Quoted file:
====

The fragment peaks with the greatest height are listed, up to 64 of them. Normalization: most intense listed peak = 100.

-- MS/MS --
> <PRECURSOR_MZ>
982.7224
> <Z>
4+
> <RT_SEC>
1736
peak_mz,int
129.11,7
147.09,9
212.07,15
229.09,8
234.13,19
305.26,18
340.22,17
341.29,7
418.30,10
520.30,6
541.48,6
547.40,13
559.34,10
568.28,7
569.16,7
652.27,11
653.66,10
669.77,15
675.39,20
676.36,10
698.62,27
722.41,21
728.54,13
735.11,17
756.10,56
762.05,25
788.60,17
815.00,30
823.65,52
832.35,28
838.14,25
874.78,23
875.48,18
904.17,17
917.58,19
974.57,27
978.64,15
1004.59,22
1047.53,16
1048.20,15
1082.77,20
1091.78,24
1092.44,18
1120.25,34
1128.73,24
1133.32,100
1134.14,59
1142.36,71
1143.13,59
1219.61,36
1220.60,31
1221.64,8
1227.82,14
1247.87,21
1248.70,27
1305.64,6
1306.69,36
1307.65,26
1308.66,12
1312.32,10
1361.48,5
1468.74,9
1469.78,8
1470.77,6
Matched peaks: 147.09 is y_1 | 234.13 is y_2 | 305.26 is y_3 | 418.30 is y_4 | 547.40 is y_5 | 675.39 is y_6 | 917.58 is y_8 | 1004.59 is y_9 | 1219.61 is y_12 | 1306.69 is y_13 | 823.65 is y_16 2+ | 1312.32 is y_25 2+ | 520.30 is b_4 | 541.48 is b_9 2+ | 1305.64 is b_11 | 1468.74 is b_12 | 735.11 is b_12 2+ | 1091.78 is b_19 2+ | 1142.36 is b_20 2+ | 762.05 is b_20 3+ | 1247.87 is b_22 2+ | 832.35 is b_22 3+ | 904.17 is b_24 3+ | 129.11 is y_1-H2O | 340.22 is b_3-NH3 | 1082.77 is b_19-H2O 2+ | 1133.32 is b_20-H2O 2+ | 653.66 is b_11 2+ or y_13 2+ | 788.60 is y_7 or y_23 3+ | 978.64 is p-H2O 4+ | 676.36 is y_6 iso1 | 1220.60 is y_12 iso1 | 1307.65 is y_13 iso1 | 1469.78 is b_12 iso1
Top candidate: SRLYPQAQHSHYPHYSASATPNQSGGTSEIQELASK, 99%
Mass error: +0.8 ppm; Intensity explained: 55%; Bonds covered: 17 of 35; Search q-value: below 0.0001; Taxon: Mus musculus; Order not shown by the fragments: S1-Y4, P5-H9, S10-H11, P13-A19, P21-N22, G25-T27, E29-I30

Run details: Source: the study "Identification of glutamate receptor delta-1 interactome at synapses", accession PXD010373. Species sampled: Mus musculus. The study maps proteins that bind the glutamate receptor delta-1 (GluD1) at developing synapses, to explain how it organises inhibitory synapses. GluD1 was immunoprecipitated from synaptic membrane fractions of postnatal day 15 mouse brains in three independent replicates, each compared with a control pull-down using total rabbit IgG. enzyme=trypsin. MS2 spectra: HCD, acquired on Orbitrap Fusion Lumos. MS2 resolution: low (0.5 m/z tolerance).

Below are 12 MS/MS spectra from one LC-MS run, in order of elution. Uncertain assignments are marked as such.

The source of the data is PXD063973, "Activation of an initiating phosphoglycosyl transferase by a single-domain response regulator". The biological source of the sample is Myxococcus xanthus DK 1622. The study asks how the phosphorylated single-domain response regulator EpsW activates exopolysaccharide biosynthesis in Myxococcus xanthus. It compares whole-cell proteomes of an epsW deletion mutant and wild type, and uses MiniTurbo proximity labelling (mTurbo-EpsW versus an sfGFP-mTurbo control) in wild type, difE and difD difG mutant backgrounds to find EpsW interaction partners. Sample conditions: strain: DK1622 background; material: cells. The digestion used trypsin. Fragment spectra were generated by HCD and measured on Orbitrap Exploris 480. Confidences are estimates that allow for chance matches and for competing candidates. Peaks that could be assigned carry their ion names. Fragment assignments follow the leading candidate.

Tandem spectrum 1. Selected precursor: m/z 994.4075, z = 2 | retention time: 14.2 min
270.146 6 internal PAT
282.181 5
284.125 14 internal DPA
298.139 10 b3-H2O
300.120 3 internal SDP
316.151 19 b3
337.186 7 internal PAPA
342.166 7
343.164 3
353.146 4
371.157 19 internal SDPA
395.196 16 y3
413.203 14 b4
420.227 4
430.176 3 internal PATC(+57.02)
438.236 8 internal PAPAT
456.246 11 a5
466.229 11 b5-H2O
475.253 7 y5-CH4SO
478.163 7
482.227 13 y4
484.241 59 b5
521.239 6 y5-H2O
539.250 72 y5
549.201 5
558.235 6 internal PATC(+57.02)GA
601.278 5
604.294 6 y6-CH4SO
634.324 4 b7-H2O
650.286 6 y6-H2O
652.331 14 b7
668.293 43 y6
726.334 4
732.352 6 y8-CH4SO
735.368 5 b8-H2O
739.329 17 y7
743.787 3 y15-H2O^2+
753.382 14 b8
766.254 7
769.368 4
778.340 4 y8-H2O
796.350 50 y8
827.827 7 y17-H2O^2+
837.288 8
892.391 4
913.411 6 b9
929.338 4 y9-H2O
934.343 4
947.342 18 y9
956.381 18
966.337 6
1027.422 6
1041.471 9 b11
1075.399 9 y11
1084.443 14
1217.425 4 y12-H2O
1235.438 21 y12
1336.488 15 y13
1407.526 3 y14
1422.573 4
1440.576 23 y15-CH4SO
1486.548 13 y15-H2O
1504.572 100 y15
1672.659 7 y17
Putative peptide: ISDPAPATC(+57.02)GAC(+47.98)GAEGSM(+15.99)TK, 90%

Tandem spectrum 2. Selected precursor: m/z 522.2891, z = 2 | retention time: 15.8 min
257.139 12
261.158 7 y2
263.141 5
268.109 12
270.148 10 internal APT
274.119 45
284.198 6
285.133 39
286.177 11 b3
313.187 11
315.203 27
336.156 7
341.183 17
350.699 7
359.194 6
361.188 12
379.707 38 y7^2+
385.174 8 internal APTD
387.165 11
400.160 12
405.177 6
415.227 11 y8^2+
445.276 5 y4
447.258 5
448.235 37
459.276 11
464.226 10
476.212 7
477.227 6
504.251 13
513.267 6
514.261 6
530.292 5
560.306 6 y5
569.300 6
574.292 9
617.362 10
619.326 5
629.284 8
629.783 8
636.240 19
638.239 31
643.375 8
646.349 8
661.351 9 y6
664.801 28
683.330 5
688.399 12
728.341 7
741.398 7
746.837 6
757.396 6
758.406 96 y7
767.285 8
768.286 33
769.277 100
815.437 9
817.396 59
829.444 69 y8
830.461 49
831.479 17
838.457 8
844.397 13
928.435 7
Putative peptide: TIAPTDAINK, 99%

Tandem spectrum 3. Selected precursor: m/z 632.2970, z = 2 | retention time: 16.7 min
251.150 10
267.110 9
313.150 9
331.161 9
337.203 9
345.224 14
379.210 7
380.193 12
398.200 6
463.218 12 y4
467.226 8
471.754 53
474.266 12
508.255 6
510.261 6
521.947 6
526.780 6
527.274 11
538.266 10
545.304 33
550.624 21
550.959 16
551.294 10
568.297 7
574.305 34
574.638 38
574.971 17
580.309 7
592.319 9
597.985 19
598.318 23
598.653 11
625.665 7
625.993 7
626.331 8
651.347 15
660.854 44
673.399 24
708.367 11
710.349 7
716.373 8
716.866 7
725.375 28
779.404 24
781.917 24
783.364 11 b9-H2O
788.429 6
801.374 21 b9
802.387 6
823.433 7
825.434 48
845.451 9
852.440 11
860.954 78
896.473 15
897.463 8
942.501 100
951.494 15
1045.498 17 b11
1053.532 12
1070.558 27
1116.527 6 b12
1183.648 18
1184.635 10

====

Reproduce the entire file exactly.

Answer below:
The fragment peaks with the greatest height are listed, up to 64 of them. Normalization: most intense listed peak = 100.

-- MS/MS --
> <PRECURSOR_MZ>
982.7224
> <Z>
4+
> <RT_SEC>
1736
peak_mz,int
129.11,7
147.09,9
212.07,15
229.09,8
234.13,19
305.26,18
340.22,17
341.29,7
418.30,10
520.30,6
541.48,6
547.40,13
559.34,10
568.28,7
569.16,7
652.27,11
653.66,10
669.77,15
675.39,20
676.36,10
698.62,27
722.41,21
728.54,13
735.11,17
756.10,56
762.05,25
788.60,17
815.00,30
823.65,52
832.35,28
838.14,25
874.78,23
875.48,18
904.17,17
917.58,19
974.57,27
978.64,15
1004.59,22
1047.53,16
1048.20,15
1082.77,20
1091.78,24
1092.44,18
1120.25,34
1128.73,24
1133.32,100
1134.14,59
1142.36,71
1143.13,59
1219.61,36
1220.60,31
1221.64,8
1227.82,14
1247.87,21
1248.70,27
1305.64,6
1306.69,36
1307.65,26
1308.66,12
1312.32,10
1361.48,5
1468.74,9
1469.78,8
1470.77,6
Matched peaks: 147.09 is y_1 | 234.13 is y_2 | 305.26 is y_3 | 418.30 is y_4 | 547.40 is y_5 | 675.39 is y_6 | 917.58 is y_8 | 1004.59 is y_9 | 1219.61 is y_12 | 1306.69 is y_13 | 823.65 is y_16 2+ | 1312.32 is y_25 2+ | 520.30 is b_4 | 541.48 is b_9 2+ | 1305.64 is b_11 | 1468.74 is b_12 | 735.11 is b_12 2+ | 1091.78 is b_19 2+ | 1142.36 is b_20 2+ | 762.05 is b_20 3+ | 1247.87 is b_22 2+ | 832.35 is b_22 3+ | 904.17 is b_24 3+ | 129.11 is y_1-H2O | 340.22 is b_3-NH3 | 1082.77 is b_19-H2O 2+ | 1133.32 is b_20-H2O 2+ | 653.66 is b_11 2+ or y_13 2+ | 788.60 is y_7 or y_23 3+ | 978.64 is p-H2O 4+ | 676.36 is y_6 iso1 | 1220.60 is y_12 iso1 | 1307.65 is y_13 iso1 | 1469.78 is b_12 iso1
Top candidate: SRLYPQAQHSHYPHYSASATPNQSGGTSEIQELASK, 99%
Mass error: +0.8 ppm; Intensity explained: 55%; Bonds covered: 17 of 35; Search q-value: below 0.0001; Taxon: Mus musculus; Order not shown by the fragments: S1-Y4, P5-H9, S10-H11, P13-A19, P21-N22, G25-T27, E29-I30

Run details: Source: the study "Identification of glutamate receptor delta-1 interactome at synapses", accession PXD010373. Species sampled: Mus musculus. The study maps proteins that bind the glutamate receptor delta-1 (GluD1) at developing synapses, to explain how it organises inhibitory synapses. GluD1 was immunoprecipitated from synaptic membrane fractions of postnatal day 15 mouse brains in three independent replicates, each compared with a control pull-down using total rabbit IgG. enzyme=trypsin. MS2 spectra: HCD, acquired on Orbitrap Fusion Lumos. MS2 resolution: low (0.5 m/z tolerance).

Below are 12 MS/MS spectra from one LC-MS run, in order of elution. Uncertain assignments are marked as such.

The source of the data is PXD063973, "Activation of an initiating phosphoglycosyl transferase by a single-domain response regulator". The biological source of the sample is Myxococcus xanthus DK 1622. The study asks how the phosphorylated single-domain response regulator EpsW activates exopolysaccharide biosynthesis in Myxococcus xanthus. It compares whole-cell proteomes of an epsW deletion mutant and wild type, and uses MiniTurbo proximity labelling (mTurbo-EpsW versus an sfGFP-mTurbo control) in wild type, difE and difD difG mutant backgrounds to find EpsW interaction partners. Sample conditions: strain: DK1622 background; material: cells. The digestion used trypsin. Fragment spectra were generated by HCD and measured on Orbitrap Exploris 480. Confidences are estimates that allow for chance matches and for competing candidates. Peaks that could be assigned carry their ion names. Fragment assignments follow the leading candidate.

Tandem spectrum 1. Selected precursor: m/z 994.4075, z = 2 | retention time: 14.2 min
270.146 6 internal PAT
282.181 5
284.125 14 internal DPA
298.139 10 b3-H2O
300.120 3 internal SDP
316.151 19 b3
337.186 7 internal PAPA
342.166 7
343.164 3
353.146 4
371.157 19 internal SDPA
395.196 16 y3
413.203 14 b4
420.227 4
430.176 3 internal PATC(+57.02)
438.236 8 internal PAPAT
456.246 11 a5
466.229 11 b5-H2O
475.253 7 y5-CH4SO
478.163 7
482.227 13 y4
484.241 59 b5
521.239 6 y5-H2O
539.250 72 y5
549.201 5
558.235 6 internal PATC(+57.02)GA
601.278 5
604.294 6 y6-CH4SO
634.324 4 b7-H2O
650.286 6 y6-H2O
652.331 14 b7
668.293 43 y6
726.334 4
732.352 6 y8-CH4SO
735.368 5 b8-H2O
739.329 17 y7
743.787 3 y15-H2O^2+
753.382 14 b8
766.254 7
769.368 4
778.340 4 y8-H2O
796.350 50 y8
827.827 7 y17-H2O^2+
837.288 8
892.391 4
913.411 6 b9
929.338 4 y9-H2O
934.343 4
947.342 18 y9
956.381 18
966.337 6
1027.422 6
1041.471 9 b11
1075.399 9 y11
1084.443 14
1217.425 4 y12-H2O
1235.438 21 y12
1336.488 15 y13
1407.526 3 y14
1422.573 4
1440.576 23 y15-CH4SO
1486.548 13 y15-H2O
1504.572 100 y15
1672.659 7 y17
Putative peptide: ISDPAPATC(+57.02)GAC(+47.98)GAEGSM(+15.99)TK, 90%

Tandem spectrum 2. Selected precursor: m/z 522.2891, z = 2 | retention time: 15.8 min
257.139 12
261.158 7 y2
263.141 5
268.109 12
270.148 10 internal APT
274.119 45
284.198 6
285.133 39
286.177 11 b3
313.187 11
315.203 27
336.156 7
341.183 17
350.699 7
359.194 6
361.188 12
379.707 38 y7^2+
385.174 8 internal APTD
387.165 11
400.160 12
405.177 6
415.227 11 y8^2+
445.276 5 y4
447.258 5
448.235 37
459.276 11
464.226 10
476.212 7
477.227 6
504.251 13
513.267 6
514.261 6
530.292 5
560.306 6 y5
569.300 6
574.292 9
617.362 10
619.326 5
629.284 8
629.783 8
636.240 19
638.239 31
643.375 8
646.349 8
661.351 9 y6
664.801 28
683.330 5
688.399 12
728.341 7
741.398 7
746.837 6
757.396 6
758.406 96 y7
767.285 8
768.286 33
769.277 100
815.437 9
817.396 59
829.444 69 y8
830.461 49
831.479 17
838.457 8
844.397 13
928.435 7
Putative peptide: TIAPTDAINK, 99%

Tandem spectrum 3. Selected precursor: m/z 632.2970, z = 2 | retention time: 16.7 min
251.150 10
267.110 9
313.150 9
331.161 9
337.203 9
345.224 14
379.210 7
380.193 12
398.200 6
463.218 12 y4
467.226 8
471.754 53
474.266 12
508.255 6
510.261 6
521.947 6
526.780 6
527.274 11
538.266 10
545.304 33
550.624 21
550.959 16
551.294 10
568.297 7
574.305 34
574.638 38
574.971 17
580.309 7
592.319 9
597.985 19
598.318 23
598.653 11
625.665 7
625.993 7
626.331 8
651.347 15
660.854 44
673.399 24
708.367 11
710.349 7
716.373 8
716.866 7
725.375 28
779.404 24
781.917 24
783.364 11 b9-H2O
788.429 6
801.374 21 b9
802.387 6
823.433 7
825.434 48
845.451 9
852.440 11
860.954 78
896.473 15
897.463 8
942.501 100
951.494 15
1045.498 17 b11
1053.532 12
1070.558 27
1116.527 6 b12
1183.648 18
1184.635 10